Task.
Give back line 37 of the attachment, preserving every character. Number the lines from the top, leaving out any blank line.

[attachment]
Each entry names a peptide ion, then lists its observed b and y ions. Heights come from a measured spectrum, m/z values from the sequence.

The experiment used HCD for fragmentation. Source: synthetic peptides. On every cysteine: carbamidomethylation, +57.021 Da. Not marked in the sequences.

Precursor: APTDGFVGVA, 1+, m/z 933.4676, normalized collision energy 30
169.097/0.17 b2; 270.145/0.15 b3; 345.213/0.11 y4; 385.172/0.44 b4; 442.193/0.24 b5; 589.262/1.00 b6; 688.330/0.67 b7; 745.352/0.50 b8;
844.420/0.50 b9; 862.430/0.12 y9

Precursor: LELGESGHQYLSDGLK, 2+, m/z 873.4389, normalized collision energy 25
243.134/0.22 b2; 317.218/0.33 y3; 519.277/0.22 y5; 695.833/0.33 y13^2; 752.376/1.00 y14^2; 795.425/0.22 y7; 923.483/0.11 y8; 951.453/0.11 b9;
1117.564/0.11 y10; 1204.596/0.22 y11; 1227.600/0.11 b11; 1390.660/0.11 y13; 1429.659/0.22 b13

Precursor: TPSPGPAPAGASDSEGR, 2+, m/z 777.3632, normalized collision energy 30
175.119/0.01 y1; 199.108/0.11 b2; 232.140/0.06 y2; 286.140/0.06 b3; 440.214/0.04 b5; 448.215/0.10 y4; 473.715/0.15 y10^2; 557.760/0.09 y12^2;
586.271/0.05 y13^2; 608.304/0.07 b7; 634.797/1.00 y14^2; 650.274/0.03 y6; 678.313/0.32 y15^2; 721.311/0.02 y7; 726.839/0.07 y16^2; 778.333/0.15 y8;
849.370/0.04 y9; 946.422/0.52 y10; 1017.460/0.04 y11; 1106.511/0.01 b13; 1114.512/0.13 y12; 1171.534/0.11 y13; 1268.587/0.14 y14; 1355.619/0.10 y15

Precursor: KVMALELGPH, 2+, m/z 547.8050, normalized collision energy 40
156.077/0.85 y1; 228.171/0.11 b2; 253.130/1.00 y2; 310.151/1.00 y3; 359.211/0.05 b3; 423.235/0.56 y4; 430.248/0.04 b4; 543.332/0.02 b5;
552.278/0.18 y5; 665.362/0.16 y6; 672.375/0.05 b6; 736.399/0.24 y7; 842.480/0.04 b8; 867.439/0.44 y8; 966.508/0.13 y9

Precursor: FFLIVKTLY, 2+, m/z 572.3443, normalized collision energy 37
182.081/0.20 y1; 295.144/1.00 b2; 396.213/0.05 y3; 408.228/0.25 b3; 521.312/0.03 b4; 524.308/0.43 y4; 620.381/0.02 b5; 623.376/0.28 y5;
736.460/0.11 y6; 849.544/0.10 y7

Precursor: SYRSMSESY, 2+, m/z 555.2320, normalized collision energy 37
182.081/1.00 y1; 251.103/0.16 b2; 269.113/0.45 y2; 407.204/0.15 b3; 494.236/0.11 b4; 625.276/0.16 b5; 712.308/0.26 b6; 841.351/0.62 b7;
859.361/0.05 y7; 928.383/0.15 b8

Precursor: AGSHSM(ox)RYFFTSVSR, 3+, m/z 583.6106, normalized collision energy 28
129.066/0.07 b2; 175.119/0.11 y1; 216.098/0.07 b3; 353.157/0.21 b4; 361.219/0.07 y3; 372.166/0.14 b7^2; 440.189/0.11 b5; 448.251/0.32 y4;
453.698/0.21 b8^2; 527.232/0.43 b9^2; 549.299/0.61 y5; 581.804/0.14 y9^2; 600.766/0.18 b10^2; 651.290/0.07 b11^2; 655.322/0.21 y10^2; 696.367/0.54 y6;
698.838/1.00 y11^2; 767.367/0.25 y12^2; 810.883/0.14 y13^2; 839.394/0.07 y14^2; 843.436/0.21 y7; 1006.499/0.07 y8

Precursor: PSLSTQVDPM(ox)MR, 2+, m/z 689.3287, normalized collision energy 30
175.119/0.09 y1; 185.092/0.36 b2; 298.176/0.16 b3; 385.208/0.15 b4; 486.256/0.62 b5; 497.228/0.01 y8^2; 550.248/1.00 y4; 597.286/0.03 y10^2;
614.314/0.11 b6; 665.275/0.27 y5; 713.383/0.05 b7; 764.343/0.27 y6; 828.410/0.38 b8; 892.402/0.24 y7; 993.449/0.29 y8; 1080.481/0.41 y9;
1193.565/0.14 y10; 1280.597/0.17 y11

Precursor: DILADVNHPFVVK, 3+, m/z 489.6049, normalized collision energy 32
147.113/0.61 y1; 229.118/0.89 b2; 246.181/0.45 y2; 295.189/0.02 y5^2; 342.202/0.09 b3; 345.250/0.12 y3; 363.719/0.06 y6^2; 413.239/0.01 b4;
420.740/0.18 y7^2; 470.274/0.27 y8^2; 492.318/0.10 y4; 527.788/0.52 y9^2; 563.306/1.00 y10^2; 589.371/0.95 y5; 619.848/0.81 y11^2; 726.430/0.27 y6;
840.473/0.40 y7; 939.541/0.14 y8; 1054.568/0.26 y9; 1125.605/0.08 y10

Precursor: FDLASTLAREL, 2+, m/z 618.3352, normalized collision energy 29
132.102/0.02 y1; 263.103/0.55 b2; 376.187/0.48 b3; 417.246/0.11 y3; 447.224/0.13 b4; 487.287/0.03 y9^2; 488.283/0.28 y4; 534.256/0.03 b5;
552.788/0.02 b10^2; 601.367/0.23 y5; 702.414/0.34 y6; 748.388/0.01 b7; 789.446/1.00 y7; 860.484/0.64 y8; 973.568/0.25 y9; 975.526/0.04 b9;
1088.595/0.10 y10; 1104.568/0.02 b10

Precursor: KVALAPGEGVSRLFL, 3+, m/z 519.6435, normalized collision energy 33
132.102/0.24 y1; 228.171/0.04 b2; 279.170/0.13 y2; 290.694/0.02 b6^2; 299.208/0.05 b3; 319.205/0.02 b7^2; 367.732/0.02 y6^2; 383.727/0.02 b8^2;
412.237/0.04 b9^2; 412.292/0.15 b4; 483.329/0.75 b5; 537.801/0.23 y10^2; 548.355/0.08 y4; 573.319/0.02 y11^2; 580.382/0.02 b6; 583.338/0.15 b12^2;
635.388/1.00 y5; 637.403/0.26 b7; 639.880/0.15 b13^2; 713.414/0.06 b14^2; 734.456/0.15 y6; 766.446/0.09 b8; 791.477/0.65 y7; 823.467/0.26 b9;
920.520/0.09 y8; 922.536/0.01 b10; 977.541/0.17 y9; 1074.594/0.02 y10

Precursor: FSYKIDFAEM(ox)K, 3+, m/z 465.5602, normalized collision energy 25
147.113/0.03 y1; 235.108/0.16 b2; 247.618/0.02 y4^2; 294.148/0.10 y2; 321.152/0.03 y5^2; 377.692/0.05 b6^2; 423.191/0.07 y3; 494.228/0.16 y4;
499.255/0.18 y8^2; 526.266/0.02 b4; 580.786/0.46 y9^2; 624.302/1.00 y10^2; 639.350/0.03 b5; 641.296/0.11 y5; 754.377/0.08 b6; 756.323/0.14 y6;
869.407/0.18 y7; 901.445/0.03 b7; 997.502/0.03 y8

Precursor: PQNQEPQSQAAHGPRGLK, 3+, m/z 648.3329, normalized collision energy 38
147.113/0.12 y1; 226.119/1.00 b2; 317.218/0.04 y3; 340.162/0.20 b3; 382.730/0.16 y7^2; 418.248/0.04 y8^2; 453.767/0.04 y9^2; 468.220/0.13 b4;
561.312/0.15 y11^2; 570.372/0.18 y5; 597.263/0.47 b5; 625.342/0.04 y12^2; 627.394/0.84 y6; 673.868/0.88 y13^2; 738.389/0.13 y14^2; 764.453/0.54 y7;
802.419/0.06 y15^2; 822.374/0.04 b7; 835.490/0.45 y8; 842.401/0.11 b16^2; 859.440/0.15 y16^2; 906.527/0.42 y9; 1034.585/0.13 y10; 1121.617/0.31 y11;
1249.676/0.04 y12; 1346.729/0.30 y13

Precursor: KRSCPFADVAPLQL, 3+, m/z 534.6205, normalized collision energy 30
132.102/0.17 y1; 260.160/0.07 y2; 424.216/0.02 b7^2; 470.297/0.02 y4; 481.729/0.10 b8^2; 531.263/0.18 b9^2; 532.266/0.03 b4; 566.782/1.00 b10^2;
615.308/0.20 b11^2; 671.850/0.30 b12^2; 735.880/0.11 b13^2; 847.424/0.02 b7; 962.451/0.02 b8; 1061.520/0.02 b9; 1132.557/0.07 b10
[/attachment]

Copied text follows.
1088.595/0.10 y10; 1104.568/0.02 b10